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  • Undergraduate Poster Abstracts
  • THU-700 A MATHEMATICAL MODEL TO STUDY THE JOINT EFFECTS OF GENETICS AND DIET ON OBESITY

    • Victoria Kelley ;
    • Fangyuan Hong ;
    • Kevin Molina ;
    • Demetrius Rhodes ;
    • Karen Rios-Soto ;

    THU-700

    A MATHEMATICAL MODEL TO STUDY THE JOINT EFFECTS OF GENETICS AND DIET ON OBESITY

    Victoria Kelley2, Fangyuan Hong1, Kevin Molina3, Demetrius Rhodes4, Karen Rios-Soto3.

    1Mount Holyoke College, South Hadley, MA, 2James Madison University, Harrisonburg, VA, 3University of Puerto Rico, Mayaguez Campus, Mayaguez, PR, 4University of South Carolina-Beaufort, Bluffton, SC.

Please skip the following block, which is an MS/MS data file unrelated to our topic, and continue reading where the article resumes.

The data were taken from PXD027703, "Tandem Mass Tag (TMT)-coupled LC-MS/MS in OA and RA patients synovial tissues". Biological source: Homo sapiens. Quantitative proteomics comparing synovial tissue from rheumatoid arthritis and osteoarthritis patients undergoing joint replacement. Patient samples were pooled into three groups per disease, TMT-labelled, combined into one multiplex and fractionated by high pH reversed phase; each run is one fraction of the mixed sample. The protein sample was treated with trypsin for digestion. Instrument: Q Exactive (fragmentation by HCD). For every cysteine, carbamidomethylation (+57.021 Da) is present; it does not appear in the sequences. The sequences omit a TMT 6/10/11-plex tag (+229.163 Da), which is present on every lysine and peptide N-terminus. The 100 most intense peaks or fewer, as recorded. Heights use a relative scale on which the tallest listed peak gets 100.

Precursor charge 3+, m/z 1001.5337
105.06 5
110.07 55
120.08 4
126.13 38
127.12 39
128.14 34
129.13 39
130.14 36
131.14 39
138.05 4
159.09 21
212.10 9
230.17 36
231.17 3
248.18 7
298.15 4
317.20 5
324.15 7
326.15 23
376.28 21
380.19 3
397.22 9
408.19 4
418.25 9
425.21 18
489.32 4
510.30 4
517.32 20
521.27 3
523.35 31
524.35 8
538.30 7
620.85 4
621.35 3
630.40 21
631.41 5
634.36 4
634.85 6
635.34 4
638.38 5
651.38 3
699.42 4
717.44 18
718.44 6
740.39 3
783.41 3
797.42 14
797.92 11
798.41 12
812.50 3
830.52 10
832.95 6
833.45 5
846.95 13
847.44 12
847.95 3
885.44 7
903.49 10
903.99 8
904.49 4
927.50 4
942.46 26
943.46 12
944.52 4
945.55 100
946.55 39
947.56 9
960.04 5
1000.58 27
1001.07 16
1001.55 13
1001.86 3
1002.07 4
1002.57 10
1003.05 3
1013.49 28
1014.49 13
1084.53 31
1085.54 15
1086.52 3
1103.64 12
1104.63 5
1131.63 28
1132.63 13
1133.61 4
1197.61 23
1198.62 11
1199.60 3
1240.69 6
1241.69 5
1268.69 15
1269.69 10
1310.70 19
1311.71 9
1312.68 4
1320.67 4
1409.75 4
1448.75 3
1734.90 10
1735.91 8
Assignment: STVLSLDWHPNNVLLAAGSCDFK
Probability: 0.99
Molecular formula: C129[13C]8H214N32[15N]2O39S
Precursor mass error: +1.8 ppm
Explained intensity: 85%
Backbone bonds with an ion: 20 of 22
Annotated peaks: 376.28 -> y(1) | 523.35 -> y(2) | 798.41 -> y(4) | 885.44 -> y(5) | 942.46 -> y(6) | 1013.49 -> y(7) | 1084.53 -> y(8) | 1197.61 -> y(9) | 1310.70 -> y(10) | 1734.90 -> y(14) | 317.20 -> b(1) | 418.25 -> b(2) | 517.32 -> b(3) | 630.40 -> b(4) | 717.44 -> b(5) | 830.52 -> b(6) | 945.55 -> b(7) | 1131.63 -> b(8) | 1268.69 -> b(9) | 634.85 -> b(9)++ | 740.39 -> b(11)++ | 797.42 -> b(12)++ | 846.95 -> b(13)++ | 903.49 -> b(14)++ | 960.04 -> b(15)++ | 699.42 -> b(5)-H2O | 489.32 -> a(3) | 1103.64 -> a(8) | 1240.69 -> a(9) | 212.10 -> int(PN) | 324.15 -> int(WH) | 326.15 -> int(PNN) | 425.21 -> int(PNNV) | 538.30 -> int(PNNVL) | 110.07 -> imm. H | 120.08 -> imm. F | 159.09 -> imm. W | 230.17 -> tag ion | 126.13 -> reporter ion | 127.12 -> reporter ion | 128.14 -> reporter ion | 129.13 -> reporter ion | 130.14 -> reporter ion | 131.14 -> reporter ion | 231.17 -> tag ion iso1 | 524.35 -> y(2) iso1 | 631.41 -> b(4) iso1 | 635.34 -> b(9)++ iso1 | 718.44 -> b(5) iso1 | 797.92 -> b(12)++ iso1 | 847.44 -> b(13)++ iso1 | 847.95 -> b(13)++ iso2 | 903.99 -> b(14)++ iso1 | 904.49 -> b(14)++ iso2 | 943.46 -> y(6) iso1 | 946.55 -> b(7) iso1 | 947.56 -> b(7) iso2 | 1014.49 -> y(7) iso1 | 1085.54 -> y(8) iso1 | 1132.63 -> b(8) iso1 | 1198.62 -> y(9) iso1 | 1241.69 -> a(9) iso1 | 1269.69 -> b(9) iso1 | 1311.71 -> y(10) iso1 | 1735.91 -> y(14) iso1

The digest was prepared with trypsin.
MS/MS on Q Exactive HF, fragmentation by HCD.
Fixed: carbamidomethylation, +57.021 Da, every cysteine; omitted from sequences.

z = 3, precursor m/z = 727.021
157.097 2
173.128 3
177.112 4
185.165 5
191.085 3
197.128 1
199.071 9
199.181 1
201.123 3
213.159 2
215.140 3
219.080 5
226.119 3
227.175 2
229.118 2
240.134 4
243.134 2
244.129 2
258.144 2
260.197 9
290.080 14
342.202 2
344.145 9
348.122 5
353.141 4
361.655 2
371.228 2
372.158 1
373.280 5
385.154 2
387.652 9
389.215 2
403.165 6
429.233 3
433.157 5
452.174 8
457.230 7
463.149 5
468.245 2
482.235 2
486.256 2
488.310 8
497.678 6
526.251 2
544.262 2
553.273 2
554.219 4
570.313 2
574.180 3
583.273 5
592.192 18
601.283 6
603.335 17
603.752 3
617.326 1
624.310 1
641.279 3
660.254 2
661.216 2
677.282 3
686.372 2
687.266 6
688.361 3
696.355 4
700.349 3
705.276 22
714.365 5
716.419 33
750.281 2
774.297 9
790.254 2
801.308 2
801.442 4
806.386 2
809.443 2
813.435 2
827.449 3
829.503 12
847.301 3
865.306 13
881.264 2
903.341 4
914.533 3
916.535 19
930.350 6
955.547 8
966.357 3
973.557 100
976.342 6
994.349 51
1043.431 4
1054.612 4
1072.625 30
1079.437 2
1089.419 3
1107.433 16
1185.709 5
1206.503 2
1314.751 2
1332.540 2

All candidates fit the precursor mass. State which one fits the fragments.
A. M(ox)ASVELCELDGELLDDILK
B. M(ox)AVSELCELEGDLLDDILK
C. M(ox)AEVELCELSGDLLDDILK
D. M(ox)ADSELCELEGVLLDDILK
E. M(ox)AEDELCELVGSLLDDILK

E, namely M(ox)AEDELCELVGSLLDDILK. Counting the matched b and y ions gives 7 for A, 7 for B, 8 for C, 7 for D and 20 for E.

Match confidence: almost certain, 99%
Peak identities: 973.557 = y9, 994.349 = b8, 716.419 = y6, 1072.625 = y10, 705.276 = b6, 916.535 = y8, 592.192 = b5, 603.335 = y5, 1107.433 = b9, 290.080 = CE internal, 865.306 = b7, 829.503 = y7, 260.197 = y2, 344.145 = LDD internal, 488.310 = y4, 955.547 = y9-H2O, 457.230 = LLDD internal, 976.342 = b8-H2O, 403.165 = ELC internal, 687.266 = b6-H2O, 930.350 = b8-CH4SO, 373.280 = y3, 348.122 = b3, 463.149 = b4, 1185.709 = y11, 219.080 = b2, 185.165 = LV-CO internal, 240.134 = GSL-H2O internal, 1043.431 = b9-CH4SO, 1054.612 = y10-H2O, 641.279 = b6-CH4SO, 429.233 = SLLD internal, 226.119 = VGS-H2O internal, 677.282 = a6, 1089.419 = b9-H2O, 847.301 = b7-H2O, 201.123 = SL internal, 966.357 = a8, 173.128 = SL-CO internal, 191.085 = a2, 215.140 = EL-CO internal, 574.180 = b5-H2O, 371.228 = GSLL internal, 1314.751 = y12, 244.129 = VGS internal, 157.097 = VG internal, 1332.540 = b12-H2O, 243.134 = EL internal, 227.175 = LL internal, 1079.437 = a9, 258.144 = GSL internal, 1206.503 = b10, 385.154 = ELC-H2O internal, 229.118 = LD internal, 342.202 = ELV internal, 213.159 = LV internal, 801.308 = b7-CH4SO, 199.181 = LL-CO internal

Obesity has become one of the most pervasive epidemics facing North America today. Obesity is correlated with health threats such as diabetes and cardiovascular diseases that increase an individual’s mortality risk. Previous studies show that a particular single nucleotide polymorphism (SNP), rs9939609, in the fat mass and obesity-associated FTO gene is associated with obesity. A poor choice of diet and nutrition may lead to obesity. In this study, we build a system of non-linear ordinary differential equations that considers both genetic and environmental effects on populations with 3 distinct genotypes (AA, Aa, and aa). The autosomal dominant allele is A; therefore, individuals who have the genotypes AA and Aa express the FTO gene. Equilibria analysis and simulation results show that over a long period of time, when the birth frequency of each genotype is dependent on current allele frequencies, the proportion of populations with the dominant allele goes to 0, or the dominant allele A is outbred by the recessive gene allele. Simulation results show that having the allele A has a stronger impact on obesity than the diet environment. The effects of environmental factors on the dynamics of obesity are negligible at best. Fitness and genetic selection trumps any environmental bias. This study provides a significantly new insight into the synergic impact that genetics and diet play on obesity, which is rarely studied by traditional biological tools, such as GWAS.